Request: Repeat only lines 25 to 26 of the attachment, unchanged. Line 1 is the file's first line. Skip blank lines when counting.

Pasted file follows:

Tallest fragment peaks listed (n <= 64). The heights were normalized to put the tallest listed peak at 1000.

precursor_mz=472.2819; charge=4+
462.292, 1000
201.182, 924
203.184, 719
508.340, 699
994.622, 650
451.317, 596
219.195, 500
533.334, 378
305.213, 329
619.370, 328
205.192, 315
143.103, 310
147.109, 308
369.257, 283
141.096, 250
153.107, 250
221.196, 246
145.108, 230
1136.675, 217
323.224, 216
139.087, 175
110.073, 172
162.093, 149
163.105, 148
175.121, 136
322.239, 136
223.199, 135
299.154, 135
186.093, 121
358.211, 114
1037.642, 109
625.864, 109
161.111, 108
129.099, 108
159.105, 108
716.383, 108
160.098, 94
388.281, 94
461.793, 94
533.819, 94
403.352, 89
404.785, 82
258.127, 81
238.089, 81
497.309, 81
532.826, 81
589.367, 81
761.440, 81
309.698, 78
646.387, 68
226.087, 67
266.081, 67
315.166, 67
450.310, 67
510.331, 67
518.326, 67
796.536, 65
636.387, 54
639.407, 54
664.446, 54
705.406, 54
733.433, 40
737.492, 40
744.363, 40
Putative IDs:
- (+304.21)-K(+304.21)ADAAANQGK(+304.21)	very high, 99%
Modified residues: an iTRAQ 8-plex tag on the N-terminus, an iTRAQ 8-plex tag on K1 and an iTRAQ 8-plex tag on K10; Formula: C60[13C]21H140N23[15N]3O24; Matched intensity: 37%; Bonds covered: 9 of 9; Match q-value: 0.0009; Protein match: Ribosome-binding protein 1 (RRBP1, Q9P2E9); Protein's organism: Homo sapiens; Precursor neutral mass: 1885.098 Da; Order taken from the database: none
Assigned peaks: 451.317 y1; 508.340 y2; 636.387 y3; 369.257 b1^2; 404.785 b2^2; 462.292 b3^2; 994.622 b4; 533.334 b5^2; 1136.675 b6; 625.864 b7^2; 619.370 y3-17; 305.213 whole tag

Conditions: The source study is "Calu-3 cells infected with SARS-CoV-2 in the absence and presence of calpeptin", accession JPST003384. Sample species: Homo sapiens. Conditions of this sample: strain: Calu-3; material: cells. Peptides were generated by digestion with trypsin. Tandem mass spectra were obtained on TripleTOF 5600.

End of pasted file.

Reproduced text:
162.093, 149
163.105, 148